5. Blues cars: pre-milennium Chevys and cigarette-stained Caddies, broken-down trucks. The Blues don't travel in Volvos, BMWs, or Sport Utility Vehicles. Most Blues transportation is a Greyhound bus or a southbound train. Jet aircraft? State-sponsored motor pools? Ain't even in the running. Walkin' plays a major part in The Blues lifestyle. So does fixin' to die.

  6. Teenagers can't sing The Blues. Most of them ain't fixin' to die yet. Adults sing The Blues. In The Blues, "adulthood" means being old enough to get the electric chair if you shoot a man in Memphis.

  7. The Blues can take place in New York City but not in Hawaii or any place in Canada. Hard times in St. Paul or Tucson? Just depression. Chicago, St. Louis, and Kansas City? Still the best places to have The Blues. You can't have The Blues in any place that don't get rain.

  8. A man with male pattern baldness ain't The Blues. A woman with male pattern baldness is. Breaking your leg skiing is not the blues. Breaking your leg cuz an alligator - or a scorned lover - chomped it is.

  9. You can't have The Blues in an office or a shopping mall. The lighting is wrong. Go outside to the parking lot or sit by the dumpster. No, make that in the dumpster, way in.

  10. Good places for The Blues:
    a. highway
    b. jailhouse
    c. homeless shelter
    d. empty bed
    e. no bed
    f. bottom of whiskey glass #17

    Bad places for the Blues
    a. ashrams
    b. gallery openings
    c. Ivy League institutions
    d. golf courses
    e. $1000/plate fundraisers

  11. No one will believe it's The Blues if you wear a suit, 'less you happen to be an older person who remembers the Great Depression, doesn’t resemble Richard Simmons - and you slept in it the past three nights.

  12. Do you have the right to sing the Blues?
    Yes, if:
    a. you're older than dirt
    b. you're blind. . . and older than dirt
    c. you shot a man in Memphis. . . and you’re older than dirt
    d. you can't be satisfied, ever

    No, if:
    a. you have all your teeth
    b. you were once blind but now can see
    c. the man in Memphis lived and makes big bucks via infomercials
    d. you have a retirement plan or trust fund.

  13. Blues is not a matter of color. It's a matter of bad luck. Tiger Woods cannot sing the Blues. Gary Coleman could. Ugly white people also got a leg up on the blues.

  14. If you ask for water and Baby give you gasoline, it's the Blues. Other acceptable Blues beverages are:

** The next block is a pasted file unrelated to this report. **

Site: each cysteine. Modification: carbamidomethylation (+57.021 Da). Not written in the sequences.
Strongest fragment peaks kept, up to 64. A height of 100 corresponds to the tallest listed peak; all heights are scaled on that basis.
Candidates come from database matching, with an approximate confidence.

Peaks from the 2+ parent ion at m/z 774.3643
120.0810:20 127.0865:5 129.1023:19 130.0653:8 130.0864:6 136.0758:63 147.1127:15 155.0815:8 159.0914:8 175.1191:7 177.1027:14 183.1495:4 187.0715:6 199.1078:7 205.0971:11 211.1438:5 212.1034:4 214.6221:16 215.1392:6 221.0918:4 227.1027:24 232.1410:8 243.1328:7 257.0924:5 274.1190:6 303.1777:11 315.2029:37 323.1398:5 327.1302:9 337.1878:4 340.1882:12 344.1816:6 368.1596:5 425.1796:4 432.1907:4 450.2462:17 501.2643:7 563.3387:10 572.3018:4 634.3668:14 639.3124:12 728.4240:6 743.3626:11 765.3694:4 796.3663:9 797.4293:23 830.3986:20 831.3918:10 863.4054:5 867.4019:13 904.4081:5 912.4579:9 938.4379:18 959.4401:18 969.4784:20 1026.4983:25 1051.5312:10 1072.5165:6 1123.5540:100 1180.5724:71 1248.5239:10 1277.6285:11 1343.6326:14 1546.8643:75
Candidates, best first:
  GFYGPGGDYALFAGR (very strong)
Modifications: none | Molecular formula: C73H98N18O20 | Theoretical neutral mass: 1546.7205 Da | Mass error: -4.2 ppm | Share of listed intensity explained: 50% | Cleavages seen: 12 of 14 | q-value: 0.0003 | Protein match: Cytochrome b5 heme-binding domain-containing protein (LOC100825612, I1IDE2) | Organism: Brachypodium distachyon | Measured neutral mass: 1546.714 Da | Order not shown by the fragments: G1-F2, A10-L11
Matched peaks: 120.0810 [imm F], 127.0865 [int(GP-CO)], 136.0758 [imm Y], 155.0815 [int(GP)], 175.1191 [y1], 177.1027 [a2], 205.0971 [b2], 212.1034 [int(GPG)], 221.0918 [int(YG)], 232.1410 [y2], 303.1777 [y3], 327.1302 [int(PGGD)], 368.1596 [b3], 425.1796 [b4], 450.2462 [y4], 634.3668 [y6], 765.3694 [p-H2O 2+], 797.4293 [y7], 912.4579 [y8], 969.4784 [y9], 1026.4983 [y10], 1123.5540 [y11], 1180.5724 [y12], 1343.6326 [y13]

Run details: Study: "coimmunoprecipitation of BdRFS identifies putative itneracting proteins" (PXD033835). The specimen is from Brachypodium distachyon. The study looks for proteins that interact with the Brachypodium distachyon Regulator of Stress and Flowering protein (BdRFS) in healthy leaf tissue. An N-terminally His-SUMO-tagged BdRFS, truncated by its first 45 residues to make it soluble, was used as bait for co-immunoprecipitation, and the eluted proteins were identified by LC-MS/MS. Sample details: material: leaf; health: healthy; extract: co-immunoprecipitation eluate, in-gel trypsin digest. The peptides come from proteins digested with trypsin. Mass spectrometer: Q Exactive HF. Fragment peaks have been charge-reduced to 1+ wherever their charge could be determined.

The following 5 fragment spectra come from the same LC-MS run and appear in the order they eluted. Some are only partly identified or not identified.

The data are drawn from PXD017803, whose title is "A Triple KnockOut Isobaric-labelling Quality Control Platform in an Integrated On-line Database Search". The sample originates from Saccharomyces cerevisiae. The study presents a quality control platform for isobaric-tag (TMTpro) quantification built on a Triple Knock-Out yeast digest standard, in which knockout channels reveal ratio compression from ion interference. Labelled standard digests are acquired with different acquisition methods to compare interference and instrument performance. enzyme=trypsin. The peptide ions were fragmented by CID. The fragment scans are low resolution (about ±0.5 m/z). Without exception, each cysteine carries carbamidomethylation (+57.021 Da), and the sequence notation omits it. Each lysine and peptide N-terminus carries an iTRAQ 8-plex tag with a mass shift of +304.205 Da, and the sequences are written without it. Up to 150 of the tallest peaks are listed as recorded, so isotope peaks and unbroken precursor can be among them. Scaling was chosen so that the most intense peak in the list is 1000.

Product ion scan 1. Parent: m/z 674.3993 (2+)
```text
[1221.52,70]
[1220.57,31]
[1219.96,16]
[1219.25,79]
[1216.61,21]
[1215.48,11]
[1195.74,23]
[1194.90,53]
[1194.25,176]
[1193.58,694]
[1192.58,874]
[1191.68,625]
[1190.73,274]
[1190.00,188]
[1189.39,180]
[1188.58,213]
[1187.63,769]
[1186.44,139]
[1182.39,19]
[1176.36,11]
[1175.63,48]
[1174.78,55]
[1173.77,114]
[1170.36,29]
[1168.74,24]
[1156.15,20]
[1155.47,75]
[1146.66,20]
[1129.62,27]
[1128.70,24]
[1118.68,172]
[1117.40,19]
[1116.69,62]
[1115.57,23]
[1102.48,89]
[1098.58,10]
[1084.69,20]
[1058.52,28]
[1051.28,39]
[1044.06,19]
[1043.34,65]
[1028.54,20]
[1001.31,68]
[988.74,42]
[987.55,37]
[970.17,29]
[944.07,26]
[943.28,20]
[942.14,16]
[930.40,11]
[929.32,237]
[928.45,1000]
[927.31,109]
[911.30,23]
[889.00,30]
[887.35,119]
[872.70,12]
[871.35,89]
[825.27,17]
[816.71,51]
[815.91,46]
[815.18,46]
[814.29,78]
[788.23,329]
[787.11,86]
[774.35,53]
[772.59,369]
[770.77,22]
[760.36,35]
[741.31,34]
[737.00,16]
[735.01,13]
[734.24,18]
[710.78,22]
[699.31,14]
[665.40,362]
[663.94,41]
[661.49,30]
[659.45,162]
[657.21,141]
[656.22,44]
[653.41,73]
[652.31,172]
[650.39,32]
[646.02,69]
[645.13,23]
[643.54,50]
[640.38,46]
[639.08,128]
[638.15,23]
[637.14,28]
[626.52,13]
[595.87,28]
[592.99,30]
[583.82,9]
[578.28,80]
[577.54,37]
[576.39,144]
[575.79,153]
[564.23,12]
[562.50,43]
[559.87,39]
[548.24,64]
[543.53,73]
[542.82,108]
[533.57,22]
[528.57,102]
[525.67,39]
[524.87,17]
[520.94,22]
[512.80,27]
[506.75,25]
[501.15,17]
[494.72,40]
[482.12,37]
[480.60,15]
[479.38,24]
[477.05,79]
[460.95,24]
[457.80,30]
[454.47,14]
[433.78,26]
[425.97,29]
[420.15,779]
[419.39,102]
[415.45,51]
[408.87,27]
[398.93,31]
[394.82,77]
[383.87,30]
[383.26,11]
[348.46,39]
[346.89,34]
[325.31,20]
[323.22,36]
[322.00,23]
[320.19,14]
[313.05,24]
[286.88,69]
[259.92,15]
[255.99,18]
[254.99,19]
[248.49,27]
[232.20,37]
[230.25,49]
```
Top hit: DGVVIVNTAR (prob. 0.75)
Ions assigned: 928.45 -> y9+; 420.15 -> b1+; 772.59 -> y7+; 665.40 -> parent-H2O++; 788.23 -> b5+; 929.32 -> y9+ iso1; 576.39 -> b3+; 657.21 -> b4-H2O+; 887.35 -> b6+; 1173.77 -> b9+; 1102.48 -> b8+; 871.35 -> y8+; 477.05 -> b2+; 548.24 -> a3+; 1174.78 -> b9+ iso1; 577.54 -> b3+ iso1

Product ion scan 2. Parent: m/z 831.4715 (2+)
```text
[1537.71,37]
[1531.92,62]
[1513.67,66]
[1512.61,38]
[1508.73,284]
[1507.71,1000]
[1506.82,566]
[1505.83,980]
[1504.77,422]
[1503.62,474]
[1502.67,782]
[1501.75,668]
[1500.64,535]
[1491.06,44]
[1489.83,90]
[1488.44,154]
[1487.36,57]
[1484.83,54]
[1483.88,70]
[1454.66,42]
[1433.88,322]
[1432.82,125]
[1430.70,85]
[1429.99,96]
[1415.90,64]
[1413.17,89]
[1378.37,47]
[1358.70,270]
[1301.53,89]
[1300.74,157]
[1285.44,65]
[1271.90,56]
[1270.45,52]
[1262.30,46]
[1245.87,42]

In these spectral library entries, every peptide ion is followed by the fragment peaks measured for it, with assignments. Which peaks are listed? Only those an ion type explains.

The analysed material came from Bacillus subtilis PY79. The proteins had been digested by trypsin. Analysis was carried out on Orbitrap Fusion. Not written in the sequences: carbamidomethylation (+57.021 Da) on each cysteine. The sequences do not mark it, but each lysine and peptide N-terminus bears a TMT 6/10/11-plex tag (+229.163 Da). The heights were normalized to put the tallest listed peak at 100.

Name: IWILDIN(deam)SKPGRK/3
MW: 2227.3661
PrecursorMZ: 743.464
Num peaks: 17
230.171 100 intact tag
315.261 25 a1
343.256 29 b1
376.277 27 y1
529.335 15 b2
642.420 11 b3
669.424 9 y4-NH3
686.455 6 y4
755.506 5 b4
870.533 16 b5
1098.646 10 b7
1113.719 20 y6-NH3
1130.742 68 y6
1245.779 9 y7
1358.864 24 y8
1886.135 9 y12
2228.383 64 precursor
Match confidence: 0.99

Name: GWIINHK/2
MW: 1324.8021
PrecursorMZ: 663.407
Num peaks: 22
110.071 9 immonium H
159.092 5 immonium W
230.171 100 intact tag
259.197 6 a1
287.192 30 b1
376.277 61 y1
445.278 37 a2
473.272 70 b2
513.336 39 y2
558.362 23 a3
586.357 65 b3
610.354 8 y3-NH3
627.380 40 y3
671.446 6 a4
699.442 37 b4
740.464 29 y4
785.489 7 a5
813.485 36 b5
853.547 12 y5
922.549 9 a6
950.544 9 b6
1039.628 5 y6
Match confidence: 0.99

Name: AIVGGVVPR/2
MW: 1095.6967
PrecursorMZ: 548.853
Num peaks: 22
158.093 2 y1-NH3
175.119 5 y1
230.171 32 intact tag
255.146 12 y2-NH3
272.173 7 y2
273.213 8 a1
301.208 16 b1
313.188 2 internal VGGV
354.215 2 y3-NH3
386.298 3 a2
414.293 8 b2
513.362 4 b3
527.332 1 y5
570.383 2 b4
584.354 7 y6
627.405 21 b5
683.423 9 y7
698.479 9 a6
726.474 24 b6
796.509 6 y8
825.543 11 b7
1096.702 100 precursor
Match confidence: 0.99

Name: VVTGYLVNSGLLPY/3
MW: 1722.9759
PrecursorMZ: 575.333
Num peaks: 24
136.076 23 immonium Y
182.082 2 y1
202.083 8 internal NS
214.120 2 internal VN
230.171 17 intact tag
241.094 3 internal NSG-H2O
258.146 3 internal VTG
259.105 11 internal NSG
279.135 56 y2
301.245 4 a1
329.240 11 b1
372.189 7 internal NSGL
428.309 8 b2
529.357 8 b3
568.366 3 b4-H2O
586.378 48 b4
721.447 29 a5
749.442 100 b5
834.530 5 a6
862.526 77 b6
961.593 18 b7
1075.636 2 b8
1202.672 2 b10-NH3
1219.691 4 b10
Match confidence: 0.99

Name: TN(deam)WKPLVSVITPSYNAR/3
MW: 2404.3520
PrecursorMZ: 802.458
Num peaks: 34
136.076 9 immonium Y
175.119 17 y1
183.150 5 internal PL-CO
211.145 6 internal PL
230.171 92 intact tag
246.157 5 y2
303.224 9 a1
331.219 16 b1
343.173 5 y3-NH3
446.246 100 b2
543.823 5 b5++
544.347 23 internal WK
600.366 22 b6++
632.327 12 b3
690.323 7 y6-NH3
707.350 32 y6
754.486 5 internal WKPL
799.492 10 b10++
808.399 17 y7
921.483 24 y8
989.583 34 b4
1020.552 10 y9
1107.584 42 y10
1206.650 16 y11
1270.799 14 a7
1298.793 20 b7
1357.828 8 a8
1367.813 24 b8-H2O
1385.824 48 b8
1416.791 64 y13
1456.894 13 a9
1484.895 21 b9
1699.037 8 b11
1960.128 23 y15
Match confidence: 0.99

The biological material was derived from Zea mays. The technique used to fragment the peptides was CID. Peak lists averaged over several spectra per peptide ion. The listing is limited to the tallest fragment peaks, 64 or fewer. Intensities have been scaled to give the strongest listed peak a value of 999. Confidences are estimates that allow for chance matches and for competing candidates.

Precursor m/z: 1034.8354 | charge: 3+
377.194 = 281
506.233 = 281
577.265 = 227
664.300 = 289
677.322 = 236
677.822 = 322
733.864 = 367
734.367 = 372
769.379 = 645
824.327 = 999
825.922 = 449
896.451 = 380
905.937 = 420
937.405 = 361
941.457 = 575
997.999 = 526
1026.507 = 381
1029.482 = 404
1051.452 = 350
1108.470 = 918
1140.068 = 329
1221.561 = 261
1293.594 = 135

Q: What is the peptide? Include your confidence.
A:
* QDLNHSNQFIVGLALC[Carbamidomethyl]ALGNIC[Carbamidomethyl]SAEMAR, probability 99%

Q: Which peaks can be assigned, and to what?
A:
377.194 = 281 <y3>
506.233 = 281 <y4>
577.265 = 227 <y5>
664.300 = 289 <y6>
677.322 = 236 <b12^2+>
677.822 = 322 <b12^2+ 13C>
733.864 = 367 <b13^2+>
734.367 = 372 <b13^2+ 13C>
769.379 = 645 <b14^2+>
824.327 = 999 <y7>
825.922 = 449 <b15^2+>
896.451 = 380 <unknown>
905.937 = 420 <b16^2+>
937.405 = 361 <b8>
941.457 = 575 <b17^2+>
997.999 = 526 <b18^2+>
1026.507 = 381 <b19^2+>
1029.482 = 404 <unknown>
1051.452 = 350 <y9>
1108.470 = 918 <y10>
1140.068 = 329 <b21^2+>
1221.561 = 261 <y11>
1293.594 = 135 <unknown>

a. wine – must cost less than “two-buck Chuck”
    b. whiskey or bourbon – single-malts do not count
    c. muddy water
    d. black coffee – NOT from Starbucks

    The following are NOT Blues beverages:
    a. mixed drinks
    b. Manischevitz
    c. Diet Snapple
    d. Perrier
    e. SlimFast
    f. Decaf latte with soy milk

  15. If it occurs in a cheap motel or a shotgun shack, it's a Blues death. Stabbed in the back by a jealous lover is another Blues way to die. So is the electric chair, substance abuse, and dying lonely on a broken down cot. You can't have a Blues death if you die during a tennis match or getting liposuction.

  16. Some Blues names for women:
    a. Bad Luck Bessie
    b. Fat River Dumpling
    c. Big Bloody Mama
    d. Sadie Da Man Killa

  17. Some Blues names for men:
    a. Joe
    b. Willie
    c. Joe Willie
    d. Little Willie
    e. Big Willie
    f. Joe Bob Willie (country blues)

  18. Your name Sierra, Sequoia, Amber, Rainbow, Heather, Brittany, Muffy or Buffy? You can't sing The Blues - no matter how many men you shot in Memphis.

  19. Make your own Blues Name (starter kit):
    a. name of physical infirmity (Blind, Cripple, Lame, etc.) OR

    b. acceptable first name (see above) or name of fruit (Lemon) PLUS

    c. last name of U.S. President (Jefferson, Johnson, Fillmore, etc.)

    For example, Big Mama Washington, Joe Willie Nixon, Blind Apple Jefferson, Jakeleg Lime Johnson, or Cripple Kiwi Fillmore. (Well, maybe not "Kiwi.")

  20. I don't care how tragic your life is: you own a computer, you cannot sing The Blues. You best destroy it. . . by spilled fifths of Mad Dog and/or Wild Turkey, a crack pipe-induced fire or a sawed-off shotgun.